I explore printmaking in relation to reproduction, life, and death. I make prints to process the often tragic news, both in the US and my home country, China, that reveals how lives are (de)valued according to their social roles and the sociopolitical climates. In an attempt to empathize with the subjects of the tragedies, I assume their social roles in my prints. In some of my lithographs, for example, I am the reproductive female who finds herself diminished by her ability to bring forth life.
  • Murder; Suicide (Tan)

    Lithography / 14" x 14" (x2) / 2017
  • "Two Is Better Than One" (Grey)

    Lithography and screenprint / 20" x 15" / 2018

One Hundred (Would Be) Daughters

One Hundred (Would Be) Daughters is a 35.5” x 95.5” scroll made of eighteen 12” x 16” stone lithographs of a single repeating drawing that extends both vertically and horizontally. Each lithograph contains two rows of my naked bodies, seemingly dead, each facing the opposite direction with arms reaching out. All eighteen of them weaves a web. The scroll evolves from a single matrix to become literally larger-than-life (I’m 5’6”, or 66”), just like how we begin by making copies of our cells. While the lattice of my dead bodies obeys the process of reproduction, it negates fertility: the unwanted and unborn daughters leave room for sons, who now struggles to find wives and mothers for their future children.

The lithographic scroll references both the “One Hundred Sons” motif popular in ancient Chinese art, and the use of pattern block in ancient Chinese bronze-casting. Commenting on the current gender imbalance in China, it explores the irony of people not wanting daughters yet desperately needing wives for their sons.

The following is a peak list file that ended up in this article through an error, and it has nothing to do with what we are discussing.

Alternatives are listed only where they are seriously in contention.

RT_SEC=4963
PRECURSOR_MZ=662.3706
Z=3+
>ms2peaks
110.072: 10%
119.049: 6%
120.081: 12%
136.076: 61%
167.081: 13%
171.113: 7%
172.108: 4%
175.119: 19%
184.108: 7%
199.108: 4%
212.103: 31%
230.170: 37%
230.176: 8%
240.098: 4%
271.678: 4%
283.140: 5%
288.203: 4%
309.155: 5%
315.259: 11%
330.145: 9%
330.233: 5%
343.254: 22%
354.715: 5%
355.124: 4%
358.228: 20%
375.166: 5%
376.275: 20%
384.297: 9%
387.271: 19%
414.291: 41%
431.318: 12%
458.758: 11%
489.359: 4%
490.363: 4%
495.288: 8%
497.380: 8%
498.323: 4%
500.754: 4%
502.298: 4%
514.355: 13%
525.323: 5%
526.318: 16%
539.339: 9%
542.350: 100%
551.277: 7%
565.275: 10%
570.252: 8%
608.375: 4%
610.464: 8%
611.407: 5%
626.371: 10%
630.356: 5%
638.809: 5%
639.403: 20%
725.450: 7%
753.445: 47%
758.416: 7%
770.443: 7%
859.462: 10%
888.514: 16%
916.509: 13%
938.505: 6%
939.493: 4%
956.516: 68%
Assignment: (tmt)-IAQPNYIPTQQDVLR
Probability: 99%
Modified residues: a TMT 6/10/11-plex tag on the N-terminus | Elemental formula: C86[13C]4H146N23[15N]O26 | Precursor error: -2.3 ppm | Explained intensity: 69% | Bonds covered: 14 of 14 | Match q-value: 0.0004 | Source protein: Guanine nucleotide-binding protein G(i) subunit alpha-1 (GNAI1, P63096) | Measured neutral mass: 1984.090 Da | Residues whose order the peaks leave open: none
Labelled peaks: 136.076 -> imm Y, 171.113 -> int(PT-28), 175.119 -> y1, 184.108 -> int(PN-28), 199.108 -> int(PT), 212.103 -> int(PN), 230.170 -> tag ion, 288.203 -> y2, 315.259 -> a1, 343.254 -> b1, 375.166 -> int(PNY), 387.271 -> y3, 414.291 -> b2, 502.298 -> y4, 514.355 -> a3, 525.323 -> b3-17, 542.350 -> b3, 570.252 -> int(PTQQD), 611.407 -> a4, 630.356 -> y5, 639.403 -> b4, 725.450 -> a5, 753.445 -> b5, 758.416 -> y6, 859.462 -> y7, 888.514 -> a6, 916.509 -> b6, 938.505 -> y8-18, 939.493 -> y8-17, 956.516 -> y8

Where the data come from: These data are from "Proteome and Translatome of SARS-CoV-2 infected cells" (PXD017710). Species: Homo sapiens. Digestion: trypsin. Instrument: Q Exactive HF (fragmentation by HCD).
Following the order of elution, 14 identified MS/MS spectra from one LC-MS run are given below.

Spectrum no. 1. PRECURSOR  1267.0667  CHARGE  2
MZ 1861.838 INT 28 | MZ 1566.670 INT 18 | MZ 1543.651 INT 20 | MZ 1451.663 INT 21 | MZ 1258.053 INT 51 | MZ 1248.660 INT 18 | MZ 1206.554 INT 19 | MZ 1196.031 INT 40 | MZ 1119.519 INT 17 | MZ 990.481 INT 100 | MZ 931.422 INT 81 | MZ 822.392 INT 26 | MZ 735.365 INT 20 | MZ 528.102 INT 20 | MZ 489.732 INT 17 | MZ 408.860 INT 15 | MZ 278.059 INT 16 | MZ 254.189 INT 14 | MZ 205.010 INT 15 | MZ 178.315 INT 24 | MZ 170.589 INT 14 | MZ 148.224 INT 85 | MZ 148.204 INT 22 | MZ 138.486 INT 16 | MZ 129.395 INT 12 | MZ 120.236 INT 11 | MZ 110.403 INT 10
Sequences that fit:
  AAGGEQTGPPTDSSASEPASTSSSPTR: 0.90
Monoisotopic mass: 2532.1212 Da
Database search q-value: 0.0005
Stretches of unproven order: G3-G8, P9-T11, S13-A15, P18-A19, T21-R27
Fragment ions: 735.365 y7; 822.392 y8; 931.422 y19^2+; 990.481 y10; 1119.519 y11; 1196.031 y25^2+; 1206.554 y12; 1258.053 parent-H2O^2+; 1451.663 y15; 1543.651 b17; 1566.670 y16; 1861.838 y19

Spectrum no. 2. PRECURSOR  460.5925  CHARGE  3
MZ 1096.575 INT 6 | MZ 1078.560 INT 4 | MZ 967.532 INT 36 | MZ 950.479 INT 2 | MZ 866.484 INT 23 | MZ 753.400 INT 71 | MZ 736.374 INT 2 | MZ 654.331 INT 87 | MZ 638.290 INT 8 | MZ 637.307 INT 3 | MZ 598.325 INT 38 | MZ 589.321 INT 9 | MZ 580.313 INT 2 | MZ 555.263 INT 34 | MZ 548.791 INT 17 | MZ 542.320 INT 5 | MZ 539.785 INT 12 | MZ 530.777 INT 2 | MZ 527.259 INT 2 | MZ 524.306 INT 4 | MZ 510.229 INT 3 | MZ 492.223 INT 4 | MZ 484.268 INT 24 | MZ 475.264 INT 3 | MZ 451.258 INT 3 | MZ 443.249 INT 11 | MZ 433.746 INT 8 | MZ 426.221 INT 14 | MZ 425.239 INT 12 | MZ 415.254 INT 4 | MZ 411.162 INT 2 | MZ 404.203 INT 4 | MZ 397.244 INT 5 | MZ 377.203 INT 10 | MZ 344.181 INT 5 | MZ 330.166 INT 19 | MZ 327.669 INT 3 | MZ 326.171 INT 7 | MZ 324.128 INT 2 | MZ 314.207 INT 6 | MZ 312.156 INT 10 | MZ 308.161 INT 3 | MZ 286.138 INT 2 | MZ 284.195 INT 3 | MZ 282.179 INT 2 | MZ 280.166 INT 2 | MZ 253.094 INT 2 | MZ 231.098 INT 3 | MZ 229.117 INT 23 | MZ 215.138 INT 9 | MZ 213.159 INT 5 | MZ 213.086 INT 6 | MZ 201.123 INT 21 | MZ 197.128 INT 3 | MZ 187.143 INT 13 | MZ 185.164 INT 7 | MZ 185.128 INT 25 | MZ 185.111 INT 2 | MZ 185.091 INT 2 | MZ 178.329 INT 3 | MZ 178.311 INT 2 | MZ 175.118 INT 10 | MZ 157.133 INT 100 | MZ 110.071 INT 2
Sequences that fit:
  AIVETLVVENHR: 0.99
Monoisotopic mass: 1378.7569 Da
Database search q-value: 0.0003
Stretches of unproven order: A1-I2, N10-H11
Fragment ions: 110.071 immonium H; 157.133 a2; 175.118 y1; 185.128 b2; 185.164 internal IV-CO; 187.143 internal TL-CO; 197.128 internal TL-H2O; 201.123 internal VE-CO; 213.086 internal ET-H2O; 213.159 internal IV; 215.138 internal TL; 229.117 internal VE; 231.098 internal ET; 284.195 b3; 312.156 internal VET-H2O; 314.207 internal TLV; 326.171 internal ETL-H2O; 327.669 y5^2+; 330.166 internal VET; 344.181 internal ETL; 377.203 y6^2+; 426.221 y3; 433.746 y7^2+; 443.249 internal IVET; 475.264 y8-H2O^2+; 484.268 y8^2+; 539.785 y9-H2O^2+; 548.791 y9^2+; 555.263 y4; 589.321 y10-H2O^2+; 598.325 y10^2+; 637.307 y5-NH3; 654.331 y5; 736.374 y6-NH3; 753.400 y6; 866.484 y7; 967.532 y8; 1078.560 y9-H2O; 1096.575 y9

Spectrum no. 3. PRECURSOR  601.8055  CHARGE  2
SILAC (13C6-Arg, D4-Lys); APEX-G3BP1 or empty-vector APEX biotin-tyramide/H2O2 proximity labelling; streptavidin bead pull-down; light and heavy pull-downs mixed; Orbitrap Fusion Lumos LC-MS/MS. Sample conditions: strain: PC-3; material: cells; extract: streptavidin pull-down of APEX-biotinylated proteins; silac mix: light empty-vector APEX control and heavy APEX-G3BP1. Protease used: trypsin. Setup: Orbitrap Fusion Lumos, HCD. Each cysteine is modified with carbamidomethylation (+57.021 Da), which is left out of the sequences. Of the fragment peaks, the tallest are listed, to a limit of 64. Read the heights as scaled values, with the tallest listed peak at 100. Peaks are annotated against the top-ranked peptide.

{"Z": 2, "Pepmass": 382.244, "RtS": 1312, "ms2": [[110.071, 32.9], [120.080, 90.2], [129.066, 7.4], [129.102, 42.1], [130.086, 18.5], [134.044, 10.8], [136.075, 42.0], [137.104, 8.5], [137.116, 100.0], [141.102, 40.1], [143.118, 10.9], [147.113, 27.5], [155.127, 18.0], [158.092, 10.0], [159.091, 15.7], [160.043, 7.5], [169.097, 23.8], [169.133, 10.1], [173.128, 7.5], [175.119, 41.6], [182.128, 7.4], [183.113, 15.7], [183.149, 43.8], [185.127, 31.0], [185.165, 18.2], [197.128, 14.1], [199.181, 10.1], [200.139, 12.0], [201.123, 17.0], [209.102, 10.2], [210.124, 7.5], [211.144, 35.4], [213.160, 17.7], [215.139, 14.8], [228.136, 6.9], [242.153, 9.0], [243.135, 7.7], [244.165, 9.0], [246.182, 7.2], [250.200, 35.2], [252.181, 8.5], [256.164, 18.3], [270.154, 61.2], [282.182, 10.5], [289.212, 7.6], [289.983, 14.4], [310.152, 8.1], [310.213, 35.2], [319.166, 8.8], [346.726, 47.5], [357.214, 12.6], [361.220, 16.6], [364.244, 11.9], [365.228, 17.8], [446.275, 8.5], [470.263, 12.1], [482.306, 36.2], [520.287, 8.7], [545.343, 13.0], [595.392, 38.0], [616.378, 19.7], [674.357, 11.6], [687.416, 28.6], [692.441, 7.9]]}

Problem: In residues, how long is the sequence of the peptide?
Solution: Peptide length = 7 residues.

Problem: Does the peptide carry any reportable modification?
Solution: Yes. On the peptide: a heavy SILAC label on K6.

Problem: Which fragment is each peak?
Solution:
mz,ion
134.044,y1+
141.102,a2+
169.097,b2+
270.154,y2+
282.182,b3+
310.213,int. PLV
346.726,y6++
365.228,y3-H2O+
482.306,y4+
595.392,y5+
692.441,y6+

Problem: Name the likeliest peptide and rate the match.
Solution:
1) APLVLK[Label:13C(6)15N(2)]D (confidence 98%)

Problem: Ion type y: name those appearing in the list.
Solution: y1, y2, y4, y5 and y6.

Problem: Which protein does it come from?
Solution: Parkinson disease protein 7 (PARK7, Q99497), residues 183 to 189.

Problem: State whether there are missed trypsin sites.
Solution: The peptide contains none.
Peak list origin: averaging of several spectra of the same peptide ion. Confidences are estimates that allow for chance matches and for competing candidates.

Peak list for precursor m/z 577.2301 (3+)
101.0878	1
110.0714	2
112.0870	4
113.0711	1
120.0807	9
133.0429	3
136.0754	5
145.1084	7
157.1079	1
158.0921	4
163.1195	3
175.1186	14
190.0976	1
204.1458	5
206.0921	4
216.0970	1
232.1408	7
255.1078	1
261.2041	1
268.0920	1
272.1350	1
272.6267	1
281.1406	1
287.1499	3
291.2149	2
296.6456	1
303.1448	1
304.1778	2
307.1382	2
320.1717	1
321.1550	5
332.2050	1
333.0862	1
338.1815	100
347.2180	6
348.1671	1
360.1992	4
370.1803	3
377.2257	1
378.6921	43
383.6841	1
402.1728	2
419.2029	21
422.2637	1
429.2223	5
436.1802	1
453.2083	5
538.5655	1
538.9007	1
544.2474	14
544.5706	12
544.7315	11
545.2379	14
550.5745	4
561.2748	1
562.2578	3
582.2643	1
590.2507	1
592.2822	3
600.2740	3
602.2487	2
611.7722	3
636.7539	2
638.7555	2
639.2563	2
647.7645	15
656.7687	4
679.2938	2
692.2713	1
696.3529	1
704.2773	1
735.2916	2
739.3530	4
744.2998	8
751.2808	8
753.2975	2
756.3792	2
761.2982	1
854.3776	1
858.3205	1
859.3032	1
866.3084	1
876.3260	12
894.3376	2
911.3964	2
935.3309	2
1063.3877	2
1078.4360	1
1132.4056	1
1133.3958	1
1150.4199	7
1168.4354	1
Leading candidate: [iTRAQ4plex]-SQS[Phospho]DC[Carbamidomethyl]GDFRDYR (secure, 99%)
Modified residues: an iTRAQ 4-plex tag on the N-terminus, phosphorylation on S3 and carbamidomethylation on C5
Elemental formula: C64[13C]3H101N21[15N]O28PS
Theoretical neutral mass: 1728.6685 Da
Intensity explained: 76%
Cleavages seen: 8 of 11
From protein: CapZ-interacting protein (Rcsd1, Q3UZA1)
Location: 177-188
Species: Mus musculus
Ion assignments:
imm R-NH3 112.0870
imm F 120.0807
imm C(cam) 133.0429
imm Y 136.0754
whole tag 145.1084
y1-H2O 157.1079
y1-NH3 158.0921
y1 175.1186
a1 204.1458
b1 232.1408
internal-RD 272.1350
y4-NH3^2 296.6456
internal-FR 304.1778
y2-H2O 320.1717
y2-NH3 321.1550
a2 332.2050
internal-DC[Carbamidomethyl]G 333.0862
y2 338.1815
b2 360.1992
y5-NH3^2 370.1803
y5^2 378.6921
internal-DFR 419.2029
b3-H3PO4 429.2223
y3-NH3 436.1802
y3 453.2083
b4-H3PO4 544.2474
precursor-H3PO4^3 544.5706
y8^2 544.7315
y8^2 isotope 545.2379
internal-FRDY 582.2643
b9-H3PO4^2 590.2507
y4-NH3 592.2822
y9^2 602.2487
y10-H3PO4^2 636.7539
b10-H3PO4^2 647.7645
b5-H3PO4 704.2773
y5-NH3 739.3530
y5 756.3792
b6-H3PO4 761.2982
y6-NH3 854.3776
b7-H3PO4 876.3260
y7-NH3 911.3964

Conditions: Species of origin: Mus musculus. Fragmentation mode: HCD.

Self Portrait/One Plus One

The form and the content of Self Portrait/One Plus One together accentuate the concept of the generative matrix and that of the multiple: not only in papermaking, but also in how we begin. Each of the 23 pages of the Japanese-bound book had portraits of my mom and my dad blown into it during sheet-forming, before being folded and bound. Varying both the sequence and the orientation of the portraits, each page is an unique union of my parents, such is each pair of my chromosomes. The end product is a representation of the genetic makeup of me as a zygote, one that would multiply to become who I am today.

To Be or Not To Be? (work in progress)

To Be or Not To Be? draws from an irony that I have observed in the US, namely the lives of unborn fetuses seemingly being valued more than those of living children. Working with the entire lithographic limestone as the matrix/womb, I ruminate on the fact that we never consented to being born. I wonder what we would do if we, as fetuses, knew what we were in for. In other words, I ponder whether life is a gift or a curse.

  • To Be (or Not To Be?) (Tan)

    My interest in life and death stems from an irony that I have observed in the US, namely the lives of unborn fetuses seemingly being valued more than those of living children. Working with the entire lithographic limestone as the matrix/womb, I ruminate on the fact that we never consented to being born. I wonder what we would do if we, as fetuses, knew what we were in for. In other words, I ponder whether life is a gift or a curse.
  • To Be (or Not To Be?) (Grey)

    Lithography / 26" x 20"/ 2018